if ($theName != $username || $thePass != $password) {

?>
<title>Login for Whatever</title>
<h1>Login</h1>

<form name="form" method="post" action="<?php echo $_SERVER['PHP_SELF']; ?>">
<p>Username:
<br><input type="text" title="Enter your Username" name="txtUsername"></p>

<p>Password:
<br><input type="password" title="Enter your password" name="txtPassword"></p>

<p><input type="submit" name="Submit" value="Login"></p>

</form>

<?php

}
else {

?>


<title>Secret Area</title>
</head>
<body>

<p>Hello, this is the content.</p>

<?php

}

?>
</body>
</html>

jscheuer1
07-25-2010, 03:42 PM
Perhaps, depends upon what you're doing. In all likelihood though you don't want the:


<script type="text/javascript" language="javascript" src="javascript.js"></script>
<link rel="stylesheet" type="text/css" href="css.css" />

where it is, rather here:


<title>Secret Area</title>
<script type="text/javascript" language="javascript" src="javascript.js"></script>
<link rel="stylesheet" type="text/css" href="css.css" />
</head>

I'm still playing with the SESSION thing, but I have a thread open on it here:

http://www.dynamicdrive.com/forums/showthread.php?t=56167

where you can see the structure for using the SESSION. It defaults to 180 minutes on most servers (configurable in the php.ini file). That seems like a little too much for me, and I'd want it to be more if the person kept doing things, that's what I'm still looking into. The SESSION part works though for extending access to other pages with the same prologue without the need to login again.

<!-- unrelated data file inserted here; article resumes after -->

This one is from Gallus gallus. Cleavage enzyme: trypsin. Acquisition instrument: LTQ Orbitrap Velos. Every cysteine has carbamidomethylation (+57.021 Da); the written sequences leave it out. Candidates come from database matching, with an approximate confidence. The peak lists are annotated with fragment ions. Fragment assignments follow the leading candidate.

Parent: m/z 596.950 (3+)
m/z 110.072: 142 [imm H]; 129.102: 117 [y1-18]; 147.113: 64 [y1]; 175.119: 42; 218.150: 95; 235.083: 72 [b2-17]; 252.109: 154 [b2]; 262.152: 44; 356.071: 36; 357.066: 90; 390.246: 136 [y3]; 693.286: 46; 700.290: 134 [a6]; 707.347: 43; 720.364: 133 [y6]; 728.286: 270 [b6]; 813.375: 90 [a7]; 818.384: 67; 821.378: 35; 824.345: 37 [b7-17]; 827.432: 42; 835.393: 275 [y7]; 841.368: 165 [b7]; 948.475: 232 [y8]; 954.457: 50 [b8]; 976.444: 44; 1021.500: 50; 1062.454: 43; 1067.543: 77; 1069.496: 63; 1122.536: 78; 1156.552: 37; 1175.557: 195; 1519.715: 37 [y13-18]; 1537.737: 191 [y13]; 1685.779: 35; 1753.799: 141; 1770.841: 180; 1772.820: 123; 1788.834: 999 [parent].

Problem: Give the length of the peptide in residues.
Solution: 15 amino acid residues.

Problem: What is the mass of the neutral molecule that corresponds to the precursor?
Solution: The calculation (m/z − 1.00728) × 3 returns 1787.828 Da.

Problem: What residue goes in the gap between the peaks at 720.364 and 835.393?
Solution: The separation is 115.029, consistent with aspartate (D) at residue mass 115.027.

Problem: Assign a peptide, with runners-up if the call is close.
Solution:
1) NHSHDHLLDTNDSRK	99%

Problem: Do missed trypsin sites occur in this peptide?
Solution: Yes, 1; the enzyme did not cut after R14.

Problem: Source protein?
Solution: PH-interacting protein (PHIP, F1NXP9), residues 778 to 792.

Alternatively, you could have all the pages but one only check for the SESSION. Then have those send the user back to the login page if the SESSION isn't in effect.

pxlcreations
07-25-2010, 04:05 PM
Ok, I changed that info to where it should go but would I also put the META tags there?

I saw your thread, and I want the user to stay on the page for a long time. I don't know if its possible to set it for a long time. Also, if the person is doing something that sets a cookie in the protected page, then they have to login again, will the cookie still be set?

jscheuer1
07-25-2010, 04:19 PM